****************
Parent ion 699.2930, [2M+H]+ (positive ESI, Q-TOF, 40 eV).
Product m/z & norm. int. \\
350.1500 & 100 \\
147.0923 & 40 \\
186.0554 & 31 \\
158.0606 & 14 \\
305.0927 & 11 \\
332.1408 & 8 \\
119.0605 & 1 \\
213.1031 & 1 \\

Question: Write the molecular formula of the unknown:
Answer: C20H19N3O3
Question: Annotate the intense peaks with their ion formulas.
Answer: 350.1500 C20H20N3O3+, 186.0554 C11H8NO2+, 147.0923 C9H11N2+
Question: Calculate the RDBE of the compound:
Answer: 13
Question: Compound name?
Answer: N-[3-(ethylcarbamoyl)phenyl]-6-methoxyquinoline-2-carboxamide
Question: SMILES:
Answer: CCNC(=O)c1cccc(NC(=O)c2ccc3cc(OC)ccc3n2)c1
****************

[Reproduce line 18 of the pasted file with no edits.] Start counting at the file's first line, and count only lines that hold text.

Answer: N-[3-(ethylcarbamoyl)phenyl]-6-methoxyquinoline-2-carboxamide